Refreshments will be provided.
- Presentation (20 minutes)
- Q&A (40 minutes)
Learning and Assessing in Massive Online Classrooms
Friends and networks have always played an influential role in mediating and enriching learning. Massive online courses represent perhaps the greatest collection of peers assembled in a classroom. How can well-proven classroom techniques inspire new interactions in massive online courses? How can the diversity, multitude and enthusiasm of these peers change how we teach and evaluate? By tapping into networks of peers in online education, we can develop techniques that provide high-quality feedback for open-ended assignments such as design and writing, as well as improve motivation and retention. Chinmay Kulkarni will first introduce peer assessment techniques that enable students in massive online classes provide calibrated, open-ended feedback on each others' assignments. He will share the surprising robustness of this technique at grading thousands of students on open-ended work such as design projects and at providing them with personalized feedback. He will also touch on some in-progress work on providing deeper qualitative feedback through peers.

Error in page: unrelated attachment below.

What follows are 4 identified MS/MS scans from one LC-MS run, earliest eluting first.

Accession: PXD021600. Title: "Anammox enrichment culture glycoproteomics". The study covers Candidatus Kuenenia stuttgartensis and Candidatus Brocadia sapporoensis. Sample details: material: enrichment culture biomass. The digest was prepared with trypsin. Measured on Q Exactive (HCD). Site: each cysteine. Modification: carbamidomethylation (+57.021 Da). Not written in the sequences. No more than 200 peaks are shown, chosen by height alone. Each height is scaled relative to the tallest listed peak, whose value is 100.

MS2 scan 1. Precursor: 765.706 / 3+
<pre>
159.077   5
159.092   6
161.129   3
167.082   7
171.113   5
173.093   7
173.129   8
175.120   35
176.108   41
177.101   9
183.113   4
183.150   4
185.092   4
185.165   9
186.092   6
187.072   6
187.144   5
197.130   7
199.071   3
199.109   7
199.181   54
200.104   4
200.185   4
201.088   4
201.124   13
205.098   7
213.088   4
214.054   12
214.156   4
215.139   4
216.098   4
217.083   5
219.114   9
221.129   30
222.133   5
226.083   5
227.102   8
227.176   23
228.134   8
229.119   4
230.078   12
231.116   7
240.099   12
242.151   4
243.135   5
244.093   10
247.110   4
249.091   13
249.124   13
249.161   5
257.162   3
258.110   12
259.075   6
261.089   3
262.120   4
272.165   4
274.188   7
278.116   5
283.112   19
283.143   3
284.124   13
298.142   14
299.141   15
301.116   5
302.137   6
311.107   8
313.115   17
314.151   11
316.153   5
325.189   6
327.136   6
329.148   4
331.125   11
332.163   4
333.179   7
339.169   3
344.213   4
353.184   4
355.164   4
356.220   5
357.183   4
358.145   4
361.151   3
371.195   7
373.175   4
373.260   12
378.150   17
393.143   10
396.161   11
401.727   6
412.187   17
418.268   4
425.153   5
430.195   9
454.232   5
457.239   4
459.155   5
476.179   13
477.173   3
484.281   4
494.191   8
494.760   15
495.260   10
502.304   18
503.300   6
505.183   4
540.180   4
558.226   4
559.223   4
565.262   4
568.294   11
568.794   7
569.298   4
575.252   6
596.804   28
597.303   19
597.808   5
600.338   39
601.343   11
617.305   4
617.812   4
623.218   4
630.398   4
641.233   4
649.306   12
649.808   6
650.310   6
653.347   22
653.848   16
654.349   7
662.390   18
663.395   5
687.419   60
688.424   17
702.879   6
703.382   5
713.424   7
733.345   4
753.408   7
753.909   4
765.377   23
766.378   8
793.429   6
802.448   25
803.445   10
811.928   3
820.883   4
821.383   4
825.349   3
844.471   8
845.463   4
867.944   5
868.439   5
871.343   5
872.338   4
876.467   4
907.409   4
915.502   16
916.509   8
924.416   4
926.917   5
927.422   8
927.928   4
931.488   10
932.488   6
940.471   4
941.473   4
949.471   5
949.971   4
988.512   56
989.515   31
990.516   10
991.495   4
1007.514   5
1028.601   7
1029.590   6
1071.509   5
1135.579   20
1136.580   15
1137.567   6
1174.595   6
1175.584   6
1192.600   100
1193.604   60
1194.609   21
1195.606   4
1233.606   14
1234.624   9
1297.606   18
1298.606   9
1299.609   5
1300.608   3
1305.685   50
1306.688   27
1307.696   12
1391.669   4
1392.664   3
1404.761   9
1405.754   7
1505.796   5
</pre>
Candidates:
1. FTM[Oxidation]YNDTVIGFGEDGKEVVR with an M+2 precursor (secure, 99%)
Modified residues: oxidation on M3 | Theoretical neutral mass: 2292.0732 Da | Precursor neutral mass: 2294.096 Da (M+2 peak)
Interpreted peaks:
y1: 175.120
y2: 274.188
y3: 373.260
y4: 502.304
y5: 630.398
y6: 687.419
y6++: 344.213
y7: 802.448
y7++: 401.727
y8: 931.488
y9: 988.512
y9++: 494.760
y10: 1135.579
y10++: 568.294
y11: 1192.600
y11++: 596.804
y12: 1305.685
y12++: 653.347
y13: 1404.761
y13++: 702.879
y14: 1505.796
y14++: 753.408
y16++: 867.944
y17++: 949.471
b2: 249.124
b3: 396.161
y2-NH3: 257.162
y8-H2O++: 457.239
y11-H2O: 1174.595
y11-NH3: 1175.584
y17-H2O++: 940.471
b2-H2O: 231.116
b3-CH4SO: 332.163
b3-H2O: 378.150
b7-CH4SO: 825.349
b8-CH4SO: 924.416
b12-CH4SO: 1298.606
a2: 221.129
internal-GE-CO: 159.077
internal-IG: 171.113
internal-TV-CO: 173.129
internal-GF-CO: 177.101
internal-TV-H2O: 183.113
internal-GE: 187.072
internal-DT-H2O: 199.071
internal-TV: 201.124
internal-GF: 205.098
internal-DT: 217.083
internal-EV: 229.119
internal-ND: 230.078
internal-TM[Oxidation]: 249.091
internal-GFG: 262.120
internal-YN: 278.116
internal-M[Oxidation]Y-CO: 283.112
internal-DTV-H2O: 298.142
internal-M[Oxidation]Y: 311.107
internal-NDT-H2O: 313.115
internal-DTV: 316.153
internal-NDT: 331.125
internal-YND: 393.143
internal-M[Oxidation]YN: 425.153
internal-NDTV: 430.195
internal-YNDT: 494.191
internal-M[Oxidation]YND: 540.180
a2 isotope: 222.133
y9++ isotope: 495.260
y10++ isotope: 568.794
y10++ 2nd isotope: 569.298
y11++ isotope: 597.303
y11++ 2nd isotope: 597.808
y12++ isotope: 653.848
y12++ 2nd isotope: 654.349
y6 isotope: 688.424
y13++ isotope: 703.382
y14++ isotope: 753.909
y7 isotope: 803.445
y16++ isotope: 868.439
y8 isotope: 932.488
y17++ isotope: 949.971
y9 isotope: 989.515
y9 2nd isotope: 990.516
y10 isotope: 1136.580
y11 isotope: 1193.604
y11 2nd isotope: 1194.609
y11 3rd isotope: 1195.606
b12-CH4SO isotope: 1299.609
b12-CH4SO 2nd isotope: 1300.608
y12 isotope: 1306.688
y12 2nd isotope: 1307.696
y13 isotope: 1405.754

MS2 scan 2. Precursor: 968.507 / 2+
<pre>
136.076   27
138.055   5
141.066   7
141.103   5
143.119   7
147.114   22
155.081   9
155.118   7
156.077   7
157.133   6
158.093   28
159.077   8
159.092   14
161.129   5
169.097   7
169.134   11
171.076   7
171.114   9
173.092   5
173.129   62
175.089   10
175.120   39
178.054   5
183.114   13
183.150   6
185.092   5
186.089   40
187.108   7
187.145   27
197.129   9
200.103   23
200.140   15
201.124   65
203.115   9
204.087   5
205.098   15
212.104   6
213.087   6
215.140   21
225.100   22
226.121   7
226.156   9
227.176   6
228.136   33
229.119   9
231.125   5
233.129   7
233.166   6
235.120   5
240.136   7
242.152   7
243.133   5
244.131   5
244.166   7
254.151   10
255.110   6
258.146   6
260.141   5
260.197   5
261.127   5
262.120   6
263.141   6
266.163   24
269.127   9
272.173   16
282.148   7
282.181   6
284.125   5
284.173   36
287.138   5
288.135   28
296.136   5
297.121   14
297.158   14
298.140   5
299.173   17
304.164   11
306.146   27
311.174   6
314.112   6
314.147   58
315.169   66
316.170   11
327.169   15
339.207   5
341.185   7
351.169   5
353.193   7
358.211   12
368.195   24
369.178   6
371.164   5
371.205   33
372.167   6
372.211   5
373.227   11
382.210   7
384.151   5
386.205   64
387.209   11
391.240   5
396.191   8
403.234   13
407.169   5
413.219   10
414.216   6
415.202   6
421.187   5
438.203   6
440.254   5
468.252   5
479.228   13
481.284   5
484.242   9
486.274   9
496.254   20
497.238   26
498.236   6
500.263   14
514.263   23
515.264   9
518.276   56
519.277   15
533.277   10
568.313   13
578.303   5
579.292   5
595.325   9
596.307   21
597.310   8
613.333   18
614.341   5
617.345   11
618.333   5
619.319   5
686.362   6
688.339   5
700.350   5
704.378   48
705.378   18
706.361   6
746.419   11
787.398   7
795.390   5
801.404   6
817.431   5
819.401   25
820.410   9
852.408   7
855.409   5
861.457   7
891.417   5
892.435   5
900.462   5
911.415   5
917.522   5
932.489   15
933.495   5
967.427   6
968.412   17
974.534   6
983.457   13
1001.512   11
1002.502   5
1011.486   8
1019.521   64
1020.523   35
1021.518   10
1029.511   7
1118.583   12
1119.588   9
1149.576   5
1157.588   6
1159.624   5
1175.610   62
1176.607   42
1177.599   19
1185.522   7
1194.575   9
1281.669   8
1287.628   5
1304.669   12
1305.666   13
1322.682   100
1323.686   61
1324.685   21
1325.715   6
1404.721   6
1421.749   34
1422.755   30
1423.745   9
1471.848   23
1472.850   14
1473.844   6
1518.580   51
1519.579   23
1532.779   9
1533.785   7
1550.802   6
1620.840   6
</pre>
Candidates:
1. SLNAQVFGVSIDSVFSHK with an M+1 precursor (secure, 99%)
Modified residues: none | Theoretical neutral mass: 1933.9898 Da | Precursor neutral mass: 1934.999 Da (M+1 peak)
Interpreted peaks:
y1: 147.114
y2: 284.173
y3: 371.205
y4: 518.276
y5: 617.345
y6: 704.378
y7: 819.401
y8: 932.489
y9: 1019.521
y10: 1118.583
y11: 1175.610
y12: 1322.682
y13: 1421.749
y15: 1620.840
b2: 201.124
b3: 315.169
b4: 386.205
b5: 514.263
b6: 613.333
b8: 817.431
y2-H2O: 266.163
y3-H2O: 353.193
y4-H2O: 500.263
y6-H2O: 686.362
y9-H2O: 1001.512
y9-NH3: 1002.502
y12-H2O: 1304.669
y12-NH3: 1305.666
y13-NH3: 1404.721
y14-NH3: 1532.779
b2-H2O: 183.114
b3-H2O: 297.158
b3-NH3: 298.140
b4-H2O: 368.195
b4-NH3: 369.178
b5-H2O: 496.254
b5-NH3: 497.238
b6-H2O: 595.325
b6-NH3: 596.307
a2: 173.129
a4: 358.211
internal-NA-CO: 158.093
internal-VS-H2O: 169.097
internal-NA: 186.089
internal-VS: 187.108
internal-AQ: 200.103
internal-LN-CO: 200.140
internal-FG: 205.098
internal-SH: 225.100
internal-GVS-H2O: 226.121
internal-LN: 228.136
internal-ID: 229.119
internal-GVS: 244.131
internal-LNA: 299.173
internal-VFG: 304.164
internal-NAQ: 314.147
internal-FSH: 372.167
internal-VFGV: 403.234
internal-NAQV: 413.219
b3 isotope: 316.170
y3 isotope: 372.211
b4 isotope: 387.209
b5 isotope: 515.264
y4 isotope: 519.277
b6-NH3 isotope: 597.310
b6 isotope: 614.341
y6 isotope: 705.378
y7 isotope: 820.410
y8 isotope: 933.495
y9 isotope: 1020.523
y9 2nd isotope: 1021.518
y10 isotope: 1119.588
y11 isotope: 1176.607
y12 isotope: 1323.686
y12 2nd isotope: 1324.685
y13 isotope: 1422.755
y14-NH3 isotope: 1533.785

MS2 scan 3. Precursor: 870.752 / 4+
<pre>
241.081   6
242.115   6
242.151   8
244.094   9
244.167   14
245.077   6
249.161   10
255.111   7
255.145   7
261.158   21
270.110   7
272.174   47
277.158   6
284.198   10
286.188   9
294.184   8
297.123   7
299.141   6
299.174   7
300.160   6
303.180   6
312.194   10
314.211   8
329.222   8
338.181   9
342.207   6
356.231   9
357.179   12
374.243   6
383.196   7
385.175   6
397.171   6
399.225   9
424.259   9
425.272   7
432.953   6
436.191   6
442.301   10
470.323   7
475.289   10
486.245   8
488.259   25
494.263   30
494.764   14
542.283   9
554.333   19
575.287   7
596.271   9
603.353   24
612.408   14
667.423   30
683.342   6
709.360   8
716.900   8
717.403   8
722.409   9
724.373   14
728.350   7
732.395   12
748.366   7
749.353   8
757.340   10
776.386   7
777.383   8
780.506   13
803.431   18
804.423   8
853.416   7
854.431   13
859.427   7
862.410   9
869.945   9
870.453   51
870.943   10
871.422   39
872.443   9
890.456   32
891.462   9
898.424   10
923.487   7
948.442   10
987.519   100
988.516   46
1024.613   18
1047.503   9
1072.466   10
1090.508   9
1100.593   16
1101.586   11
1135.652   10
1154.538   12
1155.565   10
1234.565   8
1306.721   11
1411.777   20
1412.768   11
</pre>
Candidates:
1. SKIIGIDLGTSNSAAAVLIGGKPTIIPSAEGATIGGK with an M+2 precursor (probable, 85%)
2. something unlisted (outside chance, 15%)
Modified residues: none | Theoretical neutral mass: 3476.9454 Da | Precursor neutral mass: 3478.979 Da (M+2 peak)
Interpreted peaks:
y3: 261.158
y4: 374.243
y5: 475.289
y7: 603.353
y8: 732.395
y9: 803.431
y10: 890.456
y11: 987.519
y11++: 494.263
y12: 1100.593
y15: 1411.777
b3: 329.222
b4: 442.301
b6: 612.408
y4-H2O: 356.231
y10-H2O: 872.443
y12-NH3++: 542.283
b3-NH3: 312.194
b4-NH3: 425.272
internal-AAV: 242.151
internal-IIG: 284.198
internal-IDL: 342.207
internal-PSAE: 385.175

Chinmay Kulkarni is a PhD student in Stanford’s Computer Science department, advised by Professors Scott Klemmer and Michael Bernstein. Chinmay’s research focuses on peer processes in massive online learning. Before starting at Stanford, Chinmay worked at Microsoft Research India on projects that enabled tools for end-user interactive storytelling, and on search technology for Bing.